In another throw things against the wall to see what sticks strategy to deal with New York City’s serious homelessness problem, the city has reportedly committed to hiring 500 new MTA officers to patrol subway stations and “fix quality of life issues”; meaning homeless people who have taken to the subway system for shelter.
According to The Gothamist, “The hiring will nearly double the number of MTA police, which currently stands at 783.” However, the subway stations are also supposedly patrolled by thousands of NYPD officers. The Gothamist also states, “Good government group Reinvent Albany notes that the city already pays more than 2,500 NYPD officers to patrol subways and buses.”
In the midst of seeking to hire transit officers, the MTA has reportedly cut train cleaning positions. The Transit Workers Union Local 100 has stated that 81 such jobs has been cut (Source: The Gothamist). This is inexplicable because anyone who rides the subways in New York City can attest to the necessity of having more train car cleaners on the job. Also, is cleanliness not directly linked to quality of life issues?
While the city MTA officers and decreases the number of much needed cleaners, the price tag for the new hires will be a hefty one. According to news source, The City, the cost of the aforementioned 500 new hires could “exceed $260 million over four years. That calculation includes the price tag for benefits and the hiring of supervisors.”
New York City had yet to implement a viable solution to its record breaking homelessness problem. It seems as if the city has been vacillating between sitting on their hands to throwing things against the wall and watching nothing stick.
The city’s most recent attempt to cull the homeless presence in the subway system is a collaboration with the police department that is headquartered in a new “Joint Crisis Coordination Center,” located in downtown Brooklyn.
Via the Coordination Center, NYPD officers watch feeds of dozens of surveillance cameras aimed at various subway stations and platforms. This monitoring program allows the police department to spy on homeless people who are occupying spaces in targeted subway stations. When a homeless person is identified, they are reportedly offered social services and/or are issued a summons and removed from the station.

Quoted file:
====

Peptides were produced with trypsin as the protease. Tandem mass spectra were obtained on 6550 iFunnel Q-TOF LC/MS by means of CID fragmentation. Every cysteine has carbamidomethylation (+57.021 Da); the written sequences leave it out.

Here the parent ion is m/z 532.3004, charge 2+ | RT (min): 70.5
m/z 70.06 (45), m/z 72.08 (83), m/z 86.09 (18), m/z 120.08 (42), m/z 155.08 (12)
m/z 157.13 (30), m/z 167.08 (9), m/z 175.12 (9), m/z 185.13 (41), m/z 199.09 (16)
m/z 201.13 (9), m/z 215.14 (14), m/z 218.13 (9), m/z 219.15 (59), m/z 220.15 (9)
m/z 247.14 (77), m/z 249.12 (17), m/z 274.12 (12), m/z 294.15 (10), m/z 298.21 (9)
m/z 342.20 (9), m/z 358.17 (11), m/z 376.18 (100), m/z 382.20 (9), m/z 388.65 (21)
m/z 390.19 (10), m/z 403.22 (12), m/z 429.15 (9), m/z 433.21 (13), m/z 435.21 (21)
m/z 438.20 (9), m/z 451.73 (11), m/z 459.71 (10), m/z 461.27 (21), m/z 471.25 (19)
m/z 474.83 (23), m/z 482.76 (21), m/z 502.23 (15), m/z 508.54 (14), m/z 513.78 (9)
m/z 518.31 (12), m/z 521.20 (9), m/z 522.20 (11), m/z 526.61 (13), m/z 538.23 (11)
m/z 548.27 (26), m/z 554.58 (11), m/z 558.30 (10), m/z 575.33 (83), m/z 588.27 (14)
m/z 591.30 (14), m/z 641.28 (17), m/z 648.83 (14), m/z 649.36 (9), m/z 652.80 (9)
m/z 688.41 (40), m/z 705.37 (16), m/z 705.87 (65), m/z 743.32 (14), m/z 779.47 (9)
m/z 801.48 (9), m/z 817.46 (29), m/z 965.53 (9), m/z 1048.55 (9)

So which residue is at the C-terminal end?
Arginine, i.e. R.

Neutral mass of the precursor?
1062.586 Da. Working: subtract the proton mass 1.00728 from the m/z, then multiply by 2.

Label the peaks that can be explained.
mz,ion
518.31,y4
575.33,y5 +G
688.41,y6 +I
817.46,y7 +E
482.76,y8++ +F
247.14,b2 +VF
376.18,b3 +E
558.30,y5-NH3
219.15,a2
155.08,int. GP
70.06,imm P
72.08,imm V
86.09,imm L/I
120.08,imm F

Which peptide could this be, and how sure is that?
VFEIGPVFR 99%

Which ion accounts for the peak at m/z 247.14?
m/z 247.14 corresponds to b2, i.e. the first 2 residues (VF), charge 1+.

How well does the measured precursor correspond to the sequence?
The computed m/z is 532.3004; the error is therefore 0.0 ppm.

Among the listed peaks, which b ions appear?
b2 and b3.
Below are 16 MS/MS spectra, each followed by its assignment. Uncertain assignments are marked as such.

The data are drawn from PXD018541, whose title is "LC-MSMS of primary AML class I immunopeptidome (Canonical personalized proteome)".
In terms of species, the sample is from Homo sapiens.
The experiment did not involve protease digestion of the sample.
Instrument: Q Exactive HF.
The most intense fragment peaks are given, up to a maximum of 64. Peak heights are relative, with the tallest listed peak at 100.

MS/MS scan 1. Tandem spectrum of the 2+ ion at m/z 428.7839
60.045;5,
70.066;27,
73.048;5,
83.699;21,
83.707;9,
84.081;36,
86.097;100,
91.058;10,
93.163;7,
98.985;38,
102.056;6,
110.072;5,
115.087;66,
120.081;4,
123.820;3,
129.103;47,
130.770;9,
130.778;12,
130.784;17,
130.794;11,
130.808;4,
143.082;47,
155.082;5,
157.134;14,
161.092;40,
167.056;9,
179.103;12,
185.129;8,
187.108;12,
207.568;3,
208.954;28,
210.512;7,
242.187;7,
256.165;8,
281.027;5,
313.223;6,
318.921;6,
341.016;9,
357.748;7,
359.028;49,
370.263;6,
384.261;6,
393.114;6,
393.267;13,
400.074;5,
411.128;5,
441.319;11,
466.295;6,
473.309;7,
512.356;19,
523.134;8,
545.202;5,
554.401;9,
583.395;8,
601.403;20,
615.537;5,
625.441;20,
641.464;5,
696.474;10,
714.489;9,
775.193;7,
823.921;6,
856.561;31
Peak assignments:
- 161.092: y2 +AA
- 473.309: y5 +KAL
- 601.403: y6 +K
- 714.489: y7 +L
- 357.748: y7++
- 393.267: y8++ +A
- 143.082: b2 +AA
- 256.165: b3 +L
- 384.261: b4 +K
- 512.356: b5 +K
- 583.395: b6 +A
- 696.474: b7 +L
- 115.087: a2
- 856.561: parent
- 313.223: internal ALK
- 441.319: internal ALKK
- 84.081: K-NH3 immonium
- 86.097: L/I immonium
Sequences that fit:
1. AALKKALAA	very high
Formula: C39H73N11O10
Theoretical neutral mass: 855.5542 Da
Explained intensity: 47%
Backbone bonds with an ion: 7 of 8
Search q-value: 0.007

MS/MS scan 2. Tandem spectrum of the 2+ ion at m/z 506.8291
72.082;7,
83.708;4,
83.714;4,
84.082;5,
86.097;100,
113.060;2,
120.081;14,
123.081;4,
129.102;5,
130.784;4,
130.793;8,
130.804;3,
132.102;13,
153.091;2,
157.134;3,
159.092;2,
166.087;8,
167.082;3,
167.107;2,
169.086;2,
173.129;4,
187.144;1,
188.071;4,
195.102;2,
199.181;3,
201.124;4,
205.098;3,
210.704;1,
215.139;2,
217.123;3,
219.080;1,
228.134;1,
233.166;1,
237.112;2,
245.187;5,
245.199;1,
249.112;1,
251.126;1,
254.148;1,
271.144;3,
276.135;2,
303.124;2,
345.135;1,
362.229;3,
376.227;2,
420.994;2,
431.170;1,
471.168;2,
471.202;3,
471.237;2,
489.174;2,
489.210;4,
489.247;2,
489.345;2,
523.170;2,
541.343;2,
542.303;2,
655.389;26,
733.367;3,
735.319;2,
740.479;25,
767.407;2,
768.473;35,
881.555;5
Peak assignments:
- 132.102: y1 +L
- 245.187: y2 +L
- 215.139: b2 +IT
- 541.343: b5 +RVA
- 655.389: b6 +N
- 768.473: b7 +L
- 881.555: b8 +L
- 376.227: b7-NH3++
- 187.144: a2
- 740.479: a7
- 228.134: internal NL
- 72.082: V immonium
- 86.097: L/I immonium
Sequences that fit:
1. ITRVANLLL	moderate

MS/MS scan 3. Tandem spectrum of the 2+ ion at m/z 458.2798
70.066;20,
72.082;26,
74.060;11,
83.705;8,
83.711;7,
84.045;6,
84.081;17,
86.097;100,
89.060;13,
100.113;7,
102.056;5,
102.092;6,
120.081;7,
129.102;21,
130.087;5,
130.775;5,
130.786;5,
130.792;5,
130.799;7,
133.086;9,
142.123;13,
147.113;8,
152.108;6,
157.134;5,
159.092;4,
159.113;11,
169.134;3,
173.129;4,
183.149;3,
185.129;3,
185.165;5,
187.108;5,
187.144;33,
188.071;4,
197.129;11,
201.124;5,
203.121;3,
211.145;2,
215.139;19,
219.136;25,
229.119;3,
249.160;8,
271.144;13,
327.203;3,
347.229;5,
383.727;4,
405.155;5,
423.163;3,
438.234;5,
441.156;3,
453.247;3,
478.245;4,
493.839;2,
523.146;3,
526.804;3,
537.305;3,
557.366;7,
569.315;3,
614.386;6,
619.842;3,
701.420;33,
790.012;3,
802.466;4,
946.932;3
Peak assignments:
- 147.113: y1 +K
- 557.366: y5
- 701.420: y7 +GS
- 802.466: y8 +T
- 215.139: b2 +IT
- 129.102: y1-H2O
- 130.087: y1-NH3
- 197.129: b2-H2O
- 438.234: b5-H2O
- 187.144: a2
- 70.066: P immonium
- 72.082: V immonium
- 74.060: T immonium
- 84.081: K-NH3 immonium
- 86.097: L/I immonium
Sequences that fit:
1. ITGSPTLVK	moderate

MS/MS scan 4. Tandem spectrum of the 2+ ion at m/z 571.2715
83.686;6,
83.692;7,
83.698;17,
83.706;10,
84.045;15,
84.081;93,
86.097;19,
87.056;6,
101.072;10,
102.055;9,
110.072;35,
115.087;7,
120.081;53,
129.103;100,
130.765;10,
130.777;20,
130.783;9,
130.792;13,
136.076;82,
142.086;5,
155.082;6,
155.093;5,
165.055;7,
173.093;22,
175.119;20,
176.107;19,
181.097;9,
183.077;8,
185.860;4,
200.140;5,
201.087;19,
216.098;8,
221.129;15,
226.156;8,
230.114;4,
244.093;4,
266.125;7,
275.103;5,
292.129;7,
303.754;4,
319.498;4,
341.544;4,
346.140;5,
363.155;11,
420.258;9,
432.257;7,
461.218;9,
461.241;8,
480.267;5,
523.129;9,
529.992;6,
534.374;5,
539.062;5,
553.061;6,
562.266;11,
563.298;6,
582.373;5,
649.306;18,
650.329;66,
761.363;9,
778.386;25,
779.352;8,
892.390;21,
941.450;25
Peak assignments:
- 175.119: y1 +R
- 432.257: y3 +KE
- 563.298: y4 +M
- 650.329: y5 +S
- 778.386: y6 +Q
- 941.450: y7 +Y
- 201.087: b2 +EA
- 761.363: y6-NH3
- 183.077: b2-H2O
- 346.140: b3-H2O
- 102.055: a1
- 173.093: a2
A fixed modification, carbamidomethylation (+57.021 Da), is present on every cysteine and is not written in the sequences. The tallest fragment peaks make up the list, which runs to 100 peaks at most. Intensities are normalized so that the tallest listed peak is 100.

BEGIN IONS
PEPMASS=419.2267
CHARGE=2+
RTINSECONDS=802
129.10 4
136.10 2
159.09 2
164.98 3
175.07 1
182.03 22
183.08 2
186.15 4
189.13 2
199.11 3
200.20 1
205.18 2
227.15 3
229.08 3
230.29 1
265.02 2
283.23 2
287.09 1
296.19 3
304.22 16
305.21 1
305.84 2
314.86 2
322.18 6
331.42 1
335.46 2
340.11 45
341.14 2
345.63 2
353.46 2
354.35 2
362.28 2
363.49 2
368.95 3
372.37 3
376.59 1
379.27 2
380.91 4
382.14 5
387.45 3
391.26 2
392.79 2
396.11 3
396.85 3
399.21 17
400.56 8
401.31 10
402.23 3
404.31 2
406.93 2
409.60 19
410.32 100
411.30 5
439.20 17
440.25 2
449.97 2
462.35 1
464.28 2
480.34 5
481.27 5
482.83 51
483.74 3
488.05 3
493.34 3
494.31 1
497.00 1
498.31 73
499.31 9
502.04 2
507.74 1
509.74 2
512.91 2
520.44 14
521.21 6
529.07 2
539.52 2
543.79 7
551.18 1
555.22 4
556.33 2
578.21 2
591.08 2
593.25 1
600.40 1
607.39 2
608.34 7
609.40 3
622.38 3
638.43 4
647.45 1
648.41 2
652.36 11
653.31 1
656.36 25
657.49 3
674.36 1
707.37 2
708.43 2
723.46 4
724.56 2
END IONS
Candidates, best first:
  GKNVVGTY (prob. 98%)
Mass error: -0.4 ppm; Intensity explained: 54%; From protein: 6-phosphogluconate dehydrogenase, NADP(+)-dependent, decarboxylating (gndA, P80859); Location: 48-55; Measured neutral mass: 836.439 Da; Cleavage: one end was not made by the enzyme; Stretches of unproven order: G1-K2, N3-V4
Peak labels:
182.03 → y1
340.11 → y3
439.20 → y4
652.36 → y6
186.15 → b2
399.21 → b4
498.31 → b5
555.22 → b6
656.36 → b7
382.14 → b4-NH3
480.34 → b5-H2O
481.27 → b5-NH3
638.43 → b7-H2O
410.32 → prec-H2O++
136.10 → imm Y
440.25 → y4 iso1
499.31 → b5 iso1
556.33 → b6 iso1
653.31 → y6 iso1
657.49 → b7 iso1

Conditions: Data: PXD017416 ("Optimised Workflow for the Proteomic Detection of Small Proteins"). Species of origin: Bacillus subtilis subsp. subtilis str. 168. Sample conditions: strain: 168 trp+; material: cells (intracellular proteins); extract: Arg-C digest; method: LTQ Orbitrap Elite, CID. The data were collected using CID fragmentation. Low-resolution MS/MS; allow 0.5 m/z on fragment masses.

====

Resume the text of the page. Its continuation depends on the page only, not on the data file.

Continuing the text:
According news source, The City: “NYPD officials declined to identify the stations currently monitored, saying they’re picked based on a history of ‘quality of life’ issues. The stations watched can change, and cameras will be added in areas where needed, officials said.”
Opponents of this big-brother type of surveillance are opining that this approach is encroaching on the civil liberties of the homeless, and is “more stick than carrot.” The city has yet to come up with an effective plan to deal with the expanding affordable housing crisis.
New York City is proposing the implementation of a mandatory Income Savings Program (ISP) for working homeless shelter residents. Under this program all employed New York City homeless shelter residents will be required to deposit 30% of their income into a city-controlled savings account. Failure to do so would reportedly result in eviction from the shelter.
According to City Limits, the shelter residents will only be able to access the aforementioned account 30-45 days after exiting the shelter.
This proposal is ridiculously flawed for a multitude of reasons. Opponents to the proposal recently spoke out at a public hearing regarding the implementation of this program.